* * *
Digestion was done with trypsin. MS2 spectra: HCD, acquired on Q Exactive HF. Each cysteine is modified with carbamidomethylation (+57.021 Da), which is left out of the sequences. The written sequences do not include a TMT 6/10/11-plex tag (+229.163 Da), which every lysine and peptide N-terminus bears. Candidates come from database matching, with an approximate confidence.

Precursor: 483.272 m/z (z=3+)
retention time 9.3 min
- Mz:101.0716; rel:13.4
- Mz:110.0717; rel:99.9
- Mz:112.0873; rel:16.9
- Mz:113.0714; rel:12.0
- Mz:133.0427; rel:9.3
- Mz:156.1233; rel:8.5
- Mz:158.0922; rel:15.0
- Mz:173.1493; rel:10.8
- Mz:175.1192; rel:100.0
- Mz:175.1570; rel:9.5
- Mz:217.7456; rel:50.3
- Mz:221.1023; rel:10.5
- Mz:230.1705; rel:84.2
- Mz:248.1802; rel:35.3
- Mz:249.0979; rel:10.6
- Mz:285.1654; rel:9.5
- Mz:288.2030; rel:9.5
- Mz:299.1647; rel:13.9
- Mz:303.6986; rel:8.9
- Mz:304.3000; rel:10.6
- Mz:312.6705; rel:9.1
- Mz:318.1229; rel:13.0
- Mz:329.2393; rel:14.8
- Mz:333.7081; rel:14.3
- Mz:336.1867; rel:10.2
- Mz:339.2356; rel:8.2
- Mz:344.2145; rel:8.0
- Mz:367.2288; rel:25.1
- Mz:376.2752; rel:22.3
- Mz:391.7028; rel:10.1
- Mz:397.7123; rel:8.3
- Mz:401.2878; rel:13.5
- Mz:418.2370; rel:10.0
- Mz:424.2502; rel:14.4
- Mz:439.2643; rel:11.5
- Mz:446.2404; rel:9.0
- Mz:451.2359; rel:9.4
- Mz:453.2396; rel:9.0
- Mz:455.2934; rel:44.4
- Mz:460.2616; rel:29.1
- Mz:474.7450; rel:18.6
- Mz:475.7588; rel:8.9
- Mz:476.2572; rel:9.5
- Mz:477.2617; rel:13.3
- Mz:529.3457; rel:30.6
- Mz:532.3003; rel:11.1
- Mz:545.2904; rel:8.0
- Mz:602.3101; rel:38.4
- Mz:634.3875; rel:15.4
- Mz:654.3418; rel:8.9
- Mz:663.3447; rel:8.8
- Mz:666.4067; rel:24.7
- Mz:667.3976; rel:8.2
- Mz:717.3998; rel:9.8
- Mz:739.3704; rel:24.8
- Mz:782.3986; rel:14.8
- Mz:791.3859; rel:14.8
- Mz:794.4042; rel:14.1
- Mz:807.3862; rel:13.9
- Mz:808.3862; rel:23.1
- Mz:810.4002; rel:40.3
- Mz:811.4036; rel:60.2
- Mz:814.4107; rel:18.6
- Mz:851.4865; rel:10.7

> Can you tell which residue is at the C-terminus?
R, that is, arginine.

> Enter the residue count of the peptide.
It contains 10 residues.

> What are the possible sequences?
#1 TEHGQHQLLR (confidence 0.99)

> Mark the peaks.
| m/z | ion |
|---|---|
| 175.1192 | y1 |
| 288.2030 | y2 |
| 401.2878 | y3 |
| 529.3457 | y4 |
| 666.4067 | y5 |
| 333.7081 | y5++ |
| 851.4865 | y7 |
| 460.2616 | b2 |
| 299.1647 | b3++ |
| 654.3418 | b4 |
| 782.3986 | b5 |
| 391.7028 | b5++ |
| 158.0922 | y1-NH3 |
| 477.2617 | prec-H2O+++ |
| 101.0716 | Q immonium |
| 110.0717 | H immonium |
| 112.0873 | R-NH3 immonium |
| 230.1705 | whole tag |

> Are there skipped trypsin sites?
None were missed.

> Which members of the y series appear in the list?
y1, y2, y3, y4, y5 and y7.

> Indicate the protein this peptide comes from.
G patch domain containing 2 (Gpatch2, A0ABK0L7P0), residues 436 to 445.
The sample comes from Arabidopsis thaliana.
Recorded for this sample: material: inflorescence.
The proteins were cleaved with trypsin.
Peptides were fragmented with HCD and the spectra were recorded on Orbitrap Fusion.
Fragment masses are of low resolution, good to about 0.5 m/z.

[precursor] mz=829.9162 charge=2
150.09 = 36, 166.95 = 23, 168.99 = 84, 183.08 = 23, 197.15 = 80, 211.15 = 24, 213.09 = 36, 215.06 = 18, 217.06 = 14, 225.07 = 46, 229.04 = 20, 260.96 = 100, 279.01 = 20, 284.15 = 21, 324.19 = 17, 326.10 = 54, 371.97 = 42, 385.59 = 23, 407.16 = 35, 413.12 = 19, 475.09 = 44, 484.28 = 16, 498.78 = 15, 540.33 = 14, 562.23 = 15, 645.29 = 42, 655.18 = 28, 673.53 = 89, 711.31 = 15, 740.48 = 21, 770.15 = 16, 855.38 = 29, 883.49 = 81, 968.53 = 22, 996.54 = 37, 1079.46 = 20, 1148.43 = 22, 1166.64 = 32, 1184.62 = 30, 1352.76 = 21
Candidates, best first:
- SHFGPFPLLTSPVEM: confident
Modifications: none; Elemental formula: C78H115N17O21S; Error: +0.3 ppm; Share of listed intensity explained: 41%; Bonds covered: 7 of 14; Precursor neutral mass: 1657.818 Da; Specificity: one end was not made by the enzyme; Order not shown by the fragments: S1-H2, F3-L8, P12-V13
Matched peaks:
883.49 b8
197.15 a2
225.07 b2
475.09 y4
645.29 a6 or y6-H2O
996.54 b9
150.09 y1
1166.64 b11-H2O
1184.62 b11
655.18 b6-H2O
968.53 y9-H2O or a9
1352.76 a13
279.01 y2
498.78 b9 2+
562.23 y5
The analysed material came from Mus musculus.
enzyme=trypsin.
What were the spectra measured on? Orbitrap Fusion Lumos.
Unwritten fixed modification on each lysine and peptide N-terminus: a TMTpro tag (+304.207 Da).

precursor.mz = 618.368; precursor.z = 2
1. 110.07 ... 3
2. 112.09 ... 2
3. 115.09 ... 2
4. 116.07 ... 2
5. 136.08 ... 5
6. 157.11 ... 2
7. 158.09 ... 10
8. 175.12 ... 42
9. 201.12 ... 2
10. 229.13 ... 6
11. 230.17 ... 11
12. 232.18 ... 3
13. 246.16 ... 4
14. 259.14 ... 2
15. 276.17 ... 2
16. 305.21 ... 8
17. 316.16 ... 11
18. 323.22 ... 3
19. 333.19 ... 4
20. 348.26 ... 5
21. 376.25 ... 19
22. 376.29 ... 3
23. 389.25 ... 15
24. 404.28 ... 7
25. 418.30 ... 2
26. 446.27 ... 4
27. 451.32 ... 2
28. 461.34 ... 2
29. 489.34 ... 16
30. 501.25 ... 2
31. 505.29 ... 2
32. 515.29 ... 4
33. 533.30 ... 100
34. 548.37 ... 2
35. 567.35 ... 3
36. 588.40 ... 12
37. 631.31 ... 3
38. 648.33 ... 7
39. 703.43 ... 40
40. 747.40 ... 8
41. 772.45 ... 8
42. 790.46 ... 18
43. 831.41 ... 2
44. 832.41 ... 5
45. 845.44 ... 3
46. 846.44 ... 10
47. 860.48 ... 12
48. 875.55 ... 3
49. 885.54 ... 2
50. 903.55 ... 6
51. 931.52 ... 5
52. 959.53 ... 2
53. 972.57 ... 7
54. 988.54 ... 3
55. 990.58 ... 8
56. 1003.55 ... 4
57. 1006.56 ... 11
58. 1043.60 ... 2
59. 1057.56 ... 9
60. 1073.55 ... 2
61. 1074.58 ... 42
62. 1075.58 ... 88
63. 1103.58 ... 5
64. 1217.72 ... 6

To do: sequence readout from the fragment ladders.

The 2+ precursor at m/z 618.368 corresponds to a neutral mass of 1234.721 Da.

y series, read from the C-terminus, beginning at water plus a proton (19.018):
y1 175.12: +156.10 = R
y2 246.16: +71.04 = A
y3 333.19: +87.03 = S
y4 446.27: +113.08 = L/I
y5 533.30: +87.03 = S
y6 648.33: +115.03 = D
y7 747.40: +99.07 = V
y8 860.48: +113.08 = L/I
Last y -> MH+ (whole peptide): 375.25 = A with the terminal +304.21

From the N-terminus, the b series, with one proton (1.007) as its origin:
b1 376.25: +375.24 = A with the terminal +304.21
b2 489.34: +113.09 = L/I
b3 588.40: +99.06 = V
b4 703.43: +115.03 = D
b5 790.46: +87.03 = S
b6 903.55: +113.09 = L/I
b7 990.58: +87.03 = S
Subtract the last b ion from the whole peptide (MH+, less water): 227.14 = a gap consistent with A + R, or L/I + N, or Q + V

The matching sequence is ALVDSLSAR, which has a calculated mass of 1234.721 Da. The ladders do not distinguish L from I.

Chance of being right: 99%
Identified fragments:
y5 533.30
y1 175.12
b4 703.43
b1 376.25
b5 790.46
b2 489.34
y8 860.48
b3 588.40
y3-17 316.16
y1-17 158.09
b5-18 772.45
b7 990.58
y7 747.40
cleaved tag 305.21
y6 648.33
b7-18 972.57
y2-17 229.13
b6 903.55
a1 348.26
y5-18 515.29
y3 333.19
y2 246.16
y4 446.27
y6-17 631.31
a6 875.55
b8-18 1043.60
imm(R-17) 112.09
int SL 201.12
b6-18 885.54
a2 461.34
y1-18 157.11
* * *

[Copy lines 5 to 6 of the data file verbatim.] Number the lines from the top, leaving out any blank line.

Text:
- Mz:110.0717; rel:99.9
- Mz:112.0873; rel:16.9